What A Difference A Date Makes

Poor Charles and Camilla: their wedding plans have been beset by one problem after another. First of all, the Queen let it be made known that she did not intend to be there for the second marriage of her own eldest son. That ruled out access to every couple’s dream wedding-venue – Windsor Castle, naturally – and recourse instead to a garden-variety local town hall. The shine on the event had also quickly faded among the British public, who were noticeably slow to go after the usual commemorative souvenirs brought out for sale for a royal wedding – you know, teapots, coffee cups, dishtowels, that sort of thing.

Now, however, such souvenirs are flying off the shelves. It’s not so much because of the English reconsidering their attitudes towards the marriage of Prince Charels and Camilla Parker-Bowles, as it is due to another mishap on their path to the altar, reports Marianne Fajstrup in the Danish Berlingske Tidende (Wedding Souvenirs with the Wrong Date Hoarded). That darn Pope John Paul II, as sainted a guy as he was otherwise – I know, EuroSavant promised just yesterday not to cover him again – had to up and die on such a schedule that pencilled his funeral in for this upcoming Friday, just the day when the Prince of Wales was intending to tie the knot again.

This article in the Guardian (in English, then) can brief you on the hesitations and calculations behind the resulting decision to put the wedding ceremony off by a day, to Saturday. (Saturday: when what Guardian writers Steven Morris and Stephen Bates describe as the “horse-loving Queen” had intended to attend the Grand National, the peak event of the English racing season! It’s another blow of misfortune connected with this already star-crossed marriage – and in this connection, dear reader, the bell tolls also for thee, as the Grand National is famous among other things for the wide array of silly hats worn to it by the female eminences who attend it, whose ranks this year must inevitably be drastically reduced in favor of the royal nuptials.)

But Fajstrup digs rather deeper than these gentlemen on the subject of these now-popular wedding souvenirs. In addition to picking up the same quote from one Kashmir Dhillon, owner of Dhillons Crafts and Woollens, the shop in Windsor functioning as a primary retail outlet for this memorabilia, Fajstrup also snatches comment from Gavin Williamson, director of Aynsley China, the firm manufacturing much of this stuff. “Souvenir collectors are not like other people. . . . What looks like an error for a normal customer is a potential fantastic find for the sharp-eyed collector.” (Actually, Williamson contributed this comment to the London Times.) And a bit of her information conflicts somewhat with what the English reporters have to say: While the latter wrote that “the Royal Mail tried to work out when it should release its special issue of stamps,” Fajstrup reveals that it already has released collections of such stamps with the superseded 8 April date (the stamps themselves are undated, of course), and is considering whether to call them back. (Just try! The horse has already left the building, gentlemen.) But the journalists from both sides of the North Sea agree that the Royal Mint prudently forebore from similarly jumping the gun, and still has time to change the date on the commemorative coins it is to issue – to the annoyance, Fajstrup notes, of many collectors.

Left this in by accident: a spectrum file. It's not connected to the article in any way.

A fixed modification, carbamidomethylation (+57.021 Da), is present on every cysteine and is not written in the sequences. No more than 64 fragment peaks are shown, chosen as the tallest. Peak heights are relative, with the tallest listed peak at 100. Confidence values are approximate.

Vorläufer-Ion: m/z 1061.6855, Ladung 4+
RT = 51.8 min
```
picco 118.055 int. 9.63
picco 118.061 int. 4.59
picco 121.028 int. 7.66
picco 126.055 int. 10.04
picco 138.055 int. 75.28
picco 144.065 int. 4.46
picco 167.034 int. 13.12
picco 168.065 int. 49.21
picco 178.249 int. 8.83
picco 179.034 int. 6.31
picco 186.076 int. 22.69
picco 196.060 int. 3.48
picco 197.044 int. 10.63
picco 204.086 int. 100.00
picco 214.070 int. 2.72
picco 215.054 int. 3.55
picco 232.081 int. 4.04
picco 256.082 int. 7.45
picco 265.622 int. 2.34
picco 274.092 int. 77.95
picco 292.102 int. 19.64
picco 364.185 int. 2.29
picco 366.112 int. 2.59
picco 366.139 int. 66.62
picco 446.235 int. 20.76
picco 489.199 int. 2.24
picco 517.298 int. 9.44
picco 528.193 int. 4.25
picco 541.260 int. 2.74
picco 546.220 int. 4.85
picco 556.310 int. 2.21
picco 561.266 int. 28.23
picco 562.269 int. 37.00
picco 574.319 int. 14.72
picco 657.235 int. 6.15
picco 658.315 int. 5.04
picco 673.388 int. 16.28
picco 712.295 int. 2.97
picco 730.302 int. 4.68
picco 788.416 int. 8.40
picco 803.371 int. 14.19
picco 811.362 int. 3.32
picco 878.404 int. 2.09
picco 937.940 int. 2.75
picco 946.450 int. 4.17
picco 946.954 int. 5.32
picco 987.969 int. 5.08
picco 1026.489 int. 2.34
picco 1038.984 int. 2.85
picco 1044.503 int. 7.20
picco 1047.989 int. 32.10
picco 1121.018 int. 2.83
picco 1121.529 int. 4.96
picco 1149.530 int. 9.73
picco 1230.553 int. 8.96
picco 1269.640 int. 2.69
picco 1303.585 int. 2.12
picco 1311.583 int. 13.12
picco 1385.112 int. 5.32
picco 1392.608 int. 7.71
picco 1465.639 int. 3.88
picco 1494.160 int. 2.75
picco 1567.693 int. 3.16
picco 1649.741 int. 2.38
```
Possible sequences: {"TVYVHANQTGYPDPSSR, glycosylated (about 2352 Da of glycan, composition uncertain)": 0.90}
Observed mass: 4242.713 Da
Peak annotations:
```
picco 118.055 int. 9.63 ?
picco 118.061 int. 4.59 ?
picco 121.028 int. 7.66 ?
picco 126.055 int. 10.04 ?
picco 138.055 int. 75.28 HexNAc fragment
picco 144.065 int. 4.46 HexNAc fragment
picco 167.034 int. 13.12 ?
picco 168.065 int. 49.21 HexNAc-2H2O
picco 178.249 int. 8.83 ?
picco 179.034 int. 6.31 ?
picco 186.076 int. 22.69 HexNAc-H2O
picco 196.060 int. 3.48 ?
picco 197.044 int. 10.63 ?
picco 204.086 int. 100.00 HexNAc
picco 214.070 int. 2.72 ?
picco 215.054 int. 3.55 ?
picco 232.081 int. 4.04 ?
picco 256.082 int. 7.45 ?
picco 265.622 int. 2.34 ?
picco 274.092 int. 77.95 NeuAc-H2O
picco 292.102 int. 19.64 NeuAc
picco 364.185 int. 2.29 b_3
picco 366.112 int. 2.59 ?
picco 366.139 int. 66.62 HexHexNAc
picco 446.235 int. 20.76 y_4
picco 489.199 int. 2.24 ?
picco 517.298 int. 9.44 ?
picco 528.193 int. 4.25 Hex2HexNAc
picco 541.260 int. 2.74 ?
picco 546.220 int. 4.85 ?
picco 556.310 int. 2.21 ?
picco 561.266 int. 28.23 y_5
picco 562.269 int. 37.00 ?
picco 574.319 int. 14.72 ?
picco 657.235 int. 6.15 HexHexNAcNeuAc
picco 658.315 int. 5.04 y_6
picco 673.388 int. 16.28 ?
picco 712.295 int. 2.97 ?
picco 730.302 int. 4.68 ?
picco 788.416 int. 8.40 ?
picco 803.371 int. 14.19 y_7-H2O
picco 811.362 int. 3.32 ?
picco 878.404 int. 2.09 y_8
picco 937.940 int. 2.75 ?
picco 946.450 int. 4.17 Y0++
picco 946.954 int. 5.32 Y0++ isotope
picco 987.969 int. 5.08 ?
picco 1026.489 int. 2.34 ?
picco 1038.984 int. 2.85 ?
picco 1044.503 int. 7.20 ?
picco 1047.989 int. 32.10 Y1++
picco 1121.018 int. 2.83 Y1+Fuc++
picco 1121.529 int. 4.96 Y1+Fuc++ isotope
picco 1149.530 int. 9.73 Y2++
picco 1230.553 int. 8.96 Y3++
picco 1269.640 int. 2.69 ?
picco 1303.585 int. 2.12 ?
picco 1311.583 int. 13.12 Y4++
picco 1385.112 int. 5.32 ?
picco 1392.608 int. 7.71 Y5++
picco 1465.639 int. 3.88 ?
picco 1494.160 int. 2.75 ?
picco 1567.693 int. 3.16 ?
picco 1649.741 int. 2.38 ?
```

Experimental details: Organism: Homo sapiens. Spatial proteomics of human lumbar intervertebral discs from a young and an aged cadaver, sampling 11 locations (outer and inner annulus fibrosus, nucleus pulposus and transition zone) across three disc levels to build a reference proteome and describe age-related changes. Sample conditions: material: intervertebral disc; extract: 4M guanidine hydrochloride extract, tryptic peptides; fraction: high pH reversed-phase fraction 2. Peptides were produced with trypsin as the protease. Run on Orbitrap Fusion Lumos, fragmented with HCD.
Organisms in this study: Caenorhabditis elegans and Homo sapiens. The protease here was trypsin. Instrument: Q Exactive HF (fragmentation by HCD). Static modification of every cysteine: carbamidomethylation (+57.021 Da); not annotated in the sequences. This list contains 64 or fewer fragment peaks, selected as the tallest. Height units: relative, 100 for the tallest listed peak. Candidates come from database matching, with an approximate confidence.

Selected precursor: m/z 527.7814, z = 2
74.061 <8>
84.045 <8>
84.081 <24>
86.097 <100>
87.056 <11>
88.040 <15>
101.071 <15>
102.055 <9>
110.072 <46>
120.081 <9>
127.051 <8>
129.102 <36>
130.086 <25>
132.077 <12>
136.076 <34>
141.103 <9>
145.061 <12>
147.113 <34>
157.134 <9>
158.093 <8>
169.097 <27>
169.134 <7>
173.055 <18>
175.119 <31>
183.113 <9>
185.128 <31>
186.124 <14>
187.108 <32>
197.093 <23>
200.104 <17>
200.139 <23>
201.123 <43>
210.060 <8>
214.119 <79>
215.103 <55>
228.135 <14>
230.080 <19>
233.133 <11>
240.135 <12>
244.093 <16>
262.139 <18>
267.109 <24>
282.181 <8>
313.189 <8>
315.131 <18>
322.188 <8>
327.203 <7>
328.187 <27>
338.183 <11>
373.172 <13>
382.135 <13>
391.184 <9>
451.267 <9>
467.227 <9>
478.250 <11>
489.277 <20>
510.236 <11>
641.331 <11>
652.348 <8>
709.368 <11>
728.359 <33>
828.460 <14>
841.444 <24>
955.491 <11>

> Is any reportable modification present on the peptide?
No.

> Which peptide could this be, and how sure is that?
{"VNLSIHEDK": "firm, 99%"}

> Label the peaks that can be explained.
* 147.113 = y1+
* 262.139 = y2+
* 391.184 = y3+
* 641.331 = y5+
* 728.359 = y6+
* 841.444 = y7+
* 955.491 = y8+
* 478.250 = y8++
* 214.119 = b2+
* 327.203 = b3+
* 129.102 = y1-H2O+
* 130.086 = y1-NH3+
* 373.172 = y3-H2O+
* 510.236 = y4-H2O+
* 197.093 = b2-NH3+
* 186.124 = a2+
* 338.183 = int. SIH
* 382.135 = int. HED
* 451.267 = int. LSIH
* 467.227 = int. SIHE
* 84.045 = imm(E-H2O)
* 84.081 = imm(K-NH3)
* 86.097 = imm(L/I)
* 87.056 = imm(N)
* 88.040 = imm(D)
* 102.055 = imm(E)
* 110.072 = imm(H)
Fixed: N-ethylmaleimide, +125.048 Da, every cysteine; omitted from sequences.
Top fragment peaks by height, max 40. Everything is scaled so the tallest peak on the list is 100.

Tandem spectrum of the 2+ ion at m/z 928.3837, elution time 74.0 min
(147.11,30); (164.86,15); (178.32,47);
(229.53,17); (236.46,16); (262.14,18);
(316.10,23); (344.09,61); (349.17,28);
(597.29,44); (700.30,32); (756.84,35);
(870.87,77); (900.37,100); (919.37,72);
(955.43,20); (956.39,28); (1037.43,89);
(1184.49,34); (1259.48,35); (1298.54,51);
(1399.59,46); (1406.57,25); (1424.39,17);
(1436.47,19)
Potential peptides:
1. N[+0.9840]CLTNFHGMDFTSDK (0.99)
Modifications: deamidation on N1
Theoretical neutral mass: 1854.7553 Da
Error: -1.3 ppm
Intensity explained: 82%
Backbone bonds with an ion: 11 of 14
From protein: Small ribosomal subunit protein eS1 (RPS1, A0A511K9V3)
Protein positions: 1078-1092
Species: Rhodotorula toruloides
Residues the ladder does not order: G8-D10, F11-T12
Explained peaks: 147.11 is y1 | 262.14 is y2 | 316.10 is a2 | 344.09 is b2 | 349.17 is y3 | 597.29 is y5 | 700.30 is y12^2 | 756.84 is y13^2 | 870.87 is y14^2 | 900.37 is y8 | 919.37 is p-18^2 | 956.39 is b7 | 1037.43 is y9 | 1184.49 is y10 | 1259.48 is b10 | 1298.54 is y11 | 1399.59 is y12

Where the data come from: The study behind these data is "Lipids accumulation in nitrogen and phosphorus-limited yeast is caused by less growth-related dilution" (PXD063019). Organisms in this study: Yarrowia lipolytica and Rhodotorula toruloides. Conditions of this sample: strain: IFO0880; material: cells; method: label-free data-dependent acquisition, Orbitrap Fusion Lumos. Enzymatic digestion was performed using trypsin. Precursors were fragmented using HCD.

Update From Conan O’Brien (reported here), Prince Charles had the following to say about the postponement: “I don’t want this enormous, tragic event to compete with the pope’s funeral.”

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